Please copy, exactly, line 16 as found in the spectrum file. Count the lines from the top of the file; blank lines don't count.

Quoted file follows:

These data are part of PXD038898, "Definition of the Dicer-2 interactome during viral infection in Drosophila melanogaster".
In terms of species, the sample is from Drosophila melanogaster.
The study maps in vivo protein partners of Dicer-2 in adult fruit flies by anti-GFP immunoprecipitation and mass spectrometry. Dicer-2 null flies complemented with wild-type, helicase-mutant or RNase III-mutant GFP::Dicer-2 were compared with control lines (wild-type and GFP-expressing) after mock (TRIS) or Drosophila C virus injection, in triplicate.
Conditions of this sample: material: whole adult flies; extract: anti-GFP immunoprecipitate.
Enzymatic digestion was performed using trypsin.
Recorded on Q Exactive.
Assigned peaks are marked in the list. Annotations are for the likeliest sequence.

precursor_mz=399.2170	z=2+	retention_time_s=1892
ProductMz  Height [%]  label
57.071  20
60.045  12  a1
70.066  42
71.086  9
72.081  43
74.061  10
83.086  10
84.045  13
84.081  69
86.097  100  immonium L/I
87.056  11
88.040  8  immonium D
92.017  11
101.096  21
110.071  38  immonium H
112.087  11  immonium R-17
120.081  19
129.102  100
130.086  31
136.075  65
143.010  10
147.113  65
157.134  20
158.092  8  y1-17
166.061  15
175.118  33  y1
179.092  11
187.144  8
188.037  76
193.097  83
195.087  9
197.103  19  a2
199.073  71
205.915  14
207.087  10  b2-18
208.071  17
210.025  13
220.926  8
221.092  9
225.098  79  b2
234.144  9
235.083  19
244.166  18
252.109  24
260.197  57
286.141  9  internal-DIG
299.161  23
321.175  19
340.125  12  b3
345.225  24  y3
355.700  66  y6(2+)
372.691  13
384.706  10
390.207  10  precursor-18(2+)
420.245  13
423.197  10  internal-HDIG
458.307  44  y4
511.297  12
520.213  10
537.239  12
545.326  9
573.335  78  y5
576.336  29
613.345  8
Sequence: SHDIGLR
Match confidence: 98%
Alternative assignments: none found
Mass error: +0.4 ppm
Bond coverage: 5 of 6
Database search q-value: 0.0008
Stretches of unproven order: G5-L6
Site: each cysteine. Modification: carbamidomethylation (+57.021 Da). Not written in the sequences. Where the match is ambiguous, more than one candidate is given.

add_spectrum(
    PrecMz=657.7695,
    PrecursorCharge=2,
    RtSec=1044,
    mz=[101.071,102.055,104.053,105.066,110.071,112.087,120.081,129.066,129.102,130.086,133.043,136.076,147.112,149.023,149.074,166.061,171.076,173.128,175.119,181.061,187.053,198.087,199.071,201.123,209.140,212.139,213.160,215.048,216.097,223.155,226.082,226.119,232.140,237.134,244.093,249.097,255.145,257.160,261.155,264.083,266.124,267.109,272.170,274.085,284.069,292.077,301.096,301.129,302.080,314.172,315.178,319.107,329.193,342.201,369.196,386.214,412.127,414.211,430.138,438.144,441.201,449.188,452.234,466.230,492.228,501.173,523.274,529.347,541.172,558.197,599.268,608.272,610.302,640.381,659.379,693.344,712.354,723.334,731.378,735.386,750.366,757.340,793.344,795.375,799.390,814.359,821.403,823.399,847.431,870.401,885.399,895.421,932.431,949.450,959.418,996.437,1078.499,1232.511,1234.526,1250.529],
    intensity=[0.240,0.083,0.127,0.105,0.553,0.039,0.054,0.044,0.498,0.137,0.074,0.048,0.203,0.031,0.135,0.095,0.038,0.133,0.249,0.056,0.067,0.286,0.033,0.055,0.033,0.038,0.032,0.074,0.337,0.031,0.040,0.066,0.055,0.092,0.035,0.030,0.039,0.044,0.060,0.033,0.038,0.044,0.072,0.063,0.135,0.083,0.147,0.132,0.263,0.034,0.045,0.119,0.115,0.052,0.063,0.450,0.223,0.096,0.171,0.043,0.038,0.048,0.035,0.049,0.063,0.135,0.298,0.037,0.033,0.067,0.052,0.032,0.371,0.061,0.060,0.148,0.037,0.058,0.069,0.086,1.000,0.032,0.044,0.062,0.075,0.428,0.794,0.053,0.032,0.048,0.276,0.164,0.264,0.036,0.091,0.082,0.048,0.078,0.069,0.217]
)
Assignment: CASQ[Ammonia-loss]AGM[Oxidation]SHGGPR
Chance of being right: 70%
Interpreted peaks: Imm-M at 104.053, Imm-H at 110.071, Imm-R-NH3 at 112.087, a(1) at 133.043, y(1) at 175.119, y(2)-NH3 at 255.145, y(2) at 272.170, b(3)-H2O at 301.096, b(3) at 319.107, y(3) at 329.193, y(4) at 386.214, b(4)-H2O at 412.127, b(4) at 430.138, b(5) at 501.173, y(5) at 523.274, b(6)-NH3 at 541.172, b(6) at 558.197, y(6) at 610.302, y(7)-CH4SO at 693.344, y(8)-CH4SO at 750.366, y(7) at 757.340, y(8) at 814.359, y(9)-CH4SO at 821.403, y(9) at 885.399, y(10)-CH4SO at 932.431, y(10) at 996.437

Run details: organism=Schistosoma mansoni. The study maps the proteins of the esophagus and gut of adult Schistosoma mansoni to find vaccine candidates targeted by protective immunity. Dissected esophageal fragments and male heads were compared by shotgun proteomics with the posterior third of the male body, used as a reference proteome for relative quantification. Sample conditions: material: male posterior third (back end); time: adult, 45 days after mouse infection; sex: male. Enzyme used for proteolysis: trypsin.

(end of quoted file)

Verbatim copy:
83.086  10